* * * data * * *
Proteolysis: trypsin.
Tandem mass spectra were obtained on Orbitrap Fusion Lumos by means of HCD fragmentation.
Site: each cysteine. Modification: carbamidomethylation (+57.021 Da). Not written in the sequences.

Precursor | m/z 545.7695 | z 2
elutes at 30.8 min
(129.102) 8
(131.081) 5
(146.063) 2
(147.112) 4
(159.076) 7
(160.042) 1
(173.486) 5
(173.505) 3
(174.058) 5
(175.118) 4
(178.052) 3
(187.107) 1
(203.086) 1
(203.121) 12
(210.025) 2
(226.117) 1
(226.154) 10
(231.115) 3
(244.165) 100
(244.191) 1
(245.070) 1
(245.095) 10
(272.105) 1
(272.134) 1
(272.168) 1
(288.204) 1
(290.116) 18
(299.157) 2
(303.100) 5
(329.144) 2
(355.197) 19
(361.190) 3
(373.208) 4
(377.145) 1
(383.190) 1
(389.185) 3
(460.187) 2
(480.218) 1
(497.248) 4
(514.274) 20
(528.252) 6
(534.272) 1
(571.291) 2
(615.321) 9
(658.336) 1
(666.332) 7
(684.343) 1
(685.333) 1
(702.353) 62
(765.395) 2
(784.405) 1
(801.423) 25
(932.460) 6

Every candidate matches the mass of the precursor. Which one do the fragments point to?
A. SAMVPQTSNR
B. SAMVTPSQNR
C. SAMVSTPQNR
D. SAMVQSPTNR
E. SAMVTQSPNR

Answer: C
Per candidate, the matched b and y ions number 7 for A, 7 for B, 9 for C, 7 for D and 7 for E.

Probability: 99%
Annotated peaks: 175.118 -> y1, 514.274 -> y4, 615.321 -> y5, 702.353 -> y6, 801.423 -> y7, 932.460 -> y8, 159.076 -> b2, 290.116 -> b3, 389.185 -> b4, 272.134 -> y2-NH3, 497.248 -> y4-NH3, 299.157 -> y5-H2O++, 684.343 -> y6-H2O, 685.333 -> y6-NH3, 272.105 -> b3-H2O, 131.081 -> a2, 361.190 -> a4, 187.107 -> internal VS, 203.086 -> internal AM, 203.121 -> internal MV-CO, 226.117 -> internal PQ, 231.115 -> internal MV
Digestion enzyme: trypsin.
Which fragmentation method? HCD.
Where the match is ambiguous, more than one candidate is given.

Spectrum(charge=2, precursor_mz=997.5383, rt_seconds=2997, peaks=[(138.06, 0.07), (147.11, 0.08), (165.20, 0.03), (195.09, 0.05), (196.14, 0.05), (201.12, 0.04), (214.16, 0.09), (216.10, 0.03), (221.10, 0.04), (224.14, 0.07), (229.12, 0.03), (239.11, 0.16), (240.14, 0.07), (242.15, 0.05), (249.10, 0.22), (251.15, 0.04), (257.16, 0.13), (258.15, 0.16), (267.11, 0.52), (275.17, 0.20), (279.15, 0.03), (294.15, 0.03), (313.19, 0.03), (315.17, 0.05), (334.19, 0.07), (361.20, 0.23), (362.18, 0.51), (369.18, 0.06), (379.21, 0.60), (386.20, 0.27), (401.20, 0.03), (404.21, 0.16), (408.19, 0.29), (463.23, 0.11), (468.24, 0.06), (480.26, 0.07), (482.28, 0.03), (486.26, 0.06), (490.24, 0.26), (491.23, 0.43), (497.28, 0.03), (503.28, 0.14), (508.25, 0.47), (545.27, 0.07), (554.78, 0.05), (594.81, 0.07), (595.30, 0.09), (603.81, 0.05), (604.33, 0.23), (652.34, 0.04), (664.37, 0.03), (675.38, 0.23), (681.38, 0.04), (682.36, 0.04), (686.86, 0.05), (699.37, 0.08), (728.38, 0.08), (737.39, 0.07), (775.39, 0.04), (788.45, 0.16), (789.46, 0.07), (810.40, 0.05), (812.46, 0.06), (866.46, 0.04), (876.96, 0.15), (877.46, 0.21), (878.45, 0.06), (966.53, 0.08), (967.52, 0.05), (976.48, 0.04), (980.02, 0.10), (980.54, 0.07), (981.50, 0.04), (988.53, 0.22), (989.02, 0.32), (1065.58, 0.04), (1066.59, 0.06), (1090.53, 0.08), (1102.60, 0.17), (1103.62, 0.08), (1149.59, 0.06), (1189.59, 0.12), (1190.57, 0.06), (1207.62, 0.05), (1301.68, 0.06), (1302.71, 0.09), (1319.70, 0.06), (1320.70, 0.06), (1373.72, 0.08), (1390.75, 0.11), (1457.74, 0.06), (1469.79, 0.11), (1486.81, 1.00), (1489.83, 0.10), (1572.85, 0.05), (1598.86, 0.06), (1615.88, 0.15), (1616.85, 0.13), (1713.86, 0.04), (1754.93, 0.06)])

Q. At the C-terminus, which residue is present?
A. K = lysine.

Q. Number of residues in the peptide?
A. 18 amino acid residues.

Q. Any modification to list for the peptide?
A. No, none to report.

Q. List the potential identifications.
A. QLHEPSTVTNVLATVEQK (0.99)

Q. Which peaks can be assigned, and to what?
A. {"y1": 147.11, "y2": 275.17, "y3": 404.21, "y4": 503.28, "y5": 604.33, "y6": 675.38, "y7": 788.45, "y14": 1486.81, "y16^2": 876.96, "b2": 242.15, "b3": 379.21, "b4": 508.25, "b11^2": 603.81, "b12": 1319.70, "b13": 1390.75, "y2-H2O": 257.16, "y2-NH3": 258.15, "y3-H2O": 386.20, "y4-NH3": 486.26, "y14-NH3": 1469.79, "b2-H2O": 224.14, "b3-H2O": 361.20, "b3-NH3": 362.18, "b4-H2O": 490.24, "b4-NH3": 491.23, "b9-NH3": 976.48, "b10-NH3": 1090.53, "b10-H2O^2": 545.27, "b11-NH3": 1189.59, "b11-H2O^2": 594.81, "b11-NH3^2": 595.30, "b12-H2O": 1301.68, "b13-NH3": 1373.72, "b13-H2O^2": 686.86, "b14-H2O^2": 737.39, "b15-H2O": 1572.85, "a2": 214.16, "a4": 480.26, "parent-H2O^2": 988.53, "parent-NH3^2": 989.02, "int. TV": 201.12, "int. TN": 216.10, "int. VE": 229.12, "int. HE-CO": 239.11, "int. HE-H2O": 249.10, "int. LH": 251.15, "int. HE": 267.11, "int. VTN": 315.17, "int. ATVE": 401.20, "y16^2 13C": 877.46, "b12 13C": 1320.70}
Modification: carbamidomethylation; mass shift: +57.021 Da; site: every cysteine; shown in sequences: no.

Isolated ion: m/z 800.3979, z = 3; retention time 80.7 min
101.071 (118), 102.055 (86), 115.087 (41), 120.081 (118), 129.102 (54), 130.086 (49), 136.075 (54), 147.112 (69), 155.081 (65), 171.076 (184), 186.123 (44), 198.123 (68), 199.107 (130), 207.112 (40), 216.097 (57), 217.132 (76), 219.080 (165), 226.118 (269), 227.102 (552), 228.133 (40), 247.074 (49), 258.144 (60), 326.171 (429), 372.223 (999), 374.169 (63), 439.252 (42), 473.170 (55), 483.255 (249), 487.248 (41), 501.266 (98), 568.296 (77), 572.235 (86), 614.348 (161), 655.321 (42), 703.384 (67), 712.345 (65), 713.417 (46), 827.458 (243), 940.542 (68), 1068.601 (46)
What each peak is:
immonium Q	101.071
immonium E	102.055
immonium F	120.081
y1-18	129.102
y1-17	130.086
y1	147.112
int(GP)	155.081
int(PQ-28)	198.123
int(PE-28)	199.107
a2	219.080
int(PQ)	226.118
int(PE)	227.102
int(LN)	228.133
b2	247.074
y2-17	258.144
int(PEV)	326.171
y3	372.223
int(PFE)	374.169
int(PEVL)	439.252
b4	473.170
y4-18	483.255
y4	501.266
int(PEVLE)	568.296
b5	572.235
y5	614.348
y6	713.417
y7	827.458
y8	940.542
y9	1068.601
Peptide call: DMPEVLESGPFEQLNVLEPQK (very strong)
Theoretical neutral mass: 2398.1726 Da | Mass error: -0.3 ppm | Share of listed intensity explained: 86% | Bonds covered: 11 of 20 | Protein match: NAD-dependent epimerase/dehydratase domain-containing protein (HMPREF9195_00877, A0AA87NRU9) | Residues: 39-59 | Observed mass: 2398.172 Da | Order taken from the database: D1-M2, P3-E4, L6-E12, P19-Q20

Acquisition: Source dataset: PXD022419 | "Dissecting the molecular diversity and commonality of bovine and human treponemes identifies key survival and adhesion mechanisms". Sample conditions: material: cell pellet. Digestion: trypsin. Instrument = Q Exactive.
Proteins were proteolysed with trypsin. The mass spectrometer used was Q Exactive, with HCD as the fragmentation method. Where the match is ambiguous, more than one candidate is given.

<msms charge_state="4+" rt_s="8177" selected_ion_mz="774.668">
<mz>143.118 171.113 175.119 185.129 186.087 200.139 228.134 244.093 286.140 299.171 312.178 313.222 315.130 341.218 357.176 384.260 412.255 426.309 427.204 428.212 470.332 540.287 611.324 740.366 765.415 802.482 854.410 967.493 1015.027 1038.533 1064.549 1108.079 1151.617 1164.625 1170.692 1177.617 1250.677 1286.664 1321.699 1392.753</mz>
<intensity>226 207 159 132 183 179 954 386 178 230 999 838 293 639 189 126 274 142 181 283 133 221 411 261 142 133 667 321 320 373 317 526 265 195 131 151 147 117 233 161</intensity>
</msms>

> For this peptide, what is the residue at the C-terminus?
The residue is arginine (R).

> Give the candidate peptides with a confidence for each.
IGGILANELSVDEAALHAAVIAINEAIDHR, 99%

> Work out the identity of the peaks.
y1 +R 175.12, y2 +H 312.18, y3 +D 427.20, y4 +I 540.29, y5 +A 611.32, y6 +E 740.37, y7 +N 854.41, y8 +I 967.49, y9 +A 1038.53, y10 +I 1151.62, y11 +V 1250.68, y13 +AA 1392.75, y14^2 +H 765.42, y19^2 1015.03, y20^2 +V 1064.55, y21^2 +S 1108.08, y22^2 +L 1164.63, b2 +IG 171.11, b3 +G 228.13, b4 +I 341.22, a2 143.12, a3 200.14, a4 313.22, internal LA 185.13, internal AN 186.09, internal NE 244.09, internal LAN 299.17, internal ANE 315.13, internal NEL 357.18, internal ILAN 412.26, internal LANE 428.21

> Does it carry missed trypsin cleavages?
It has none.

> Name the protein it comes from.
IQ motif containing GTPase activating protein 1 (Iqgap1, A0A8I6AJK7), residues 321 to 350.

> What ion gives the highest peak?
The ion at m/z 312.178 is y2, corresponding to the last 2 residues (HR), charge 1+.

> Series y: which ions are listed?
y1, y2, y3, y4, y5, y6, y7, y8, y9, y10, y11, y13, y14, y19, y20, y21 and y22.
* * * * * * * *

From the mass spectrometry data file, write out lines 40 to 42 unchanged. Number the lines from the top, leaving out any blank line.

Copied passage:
(383.190) 1
(389.185) 3
(460.187) 2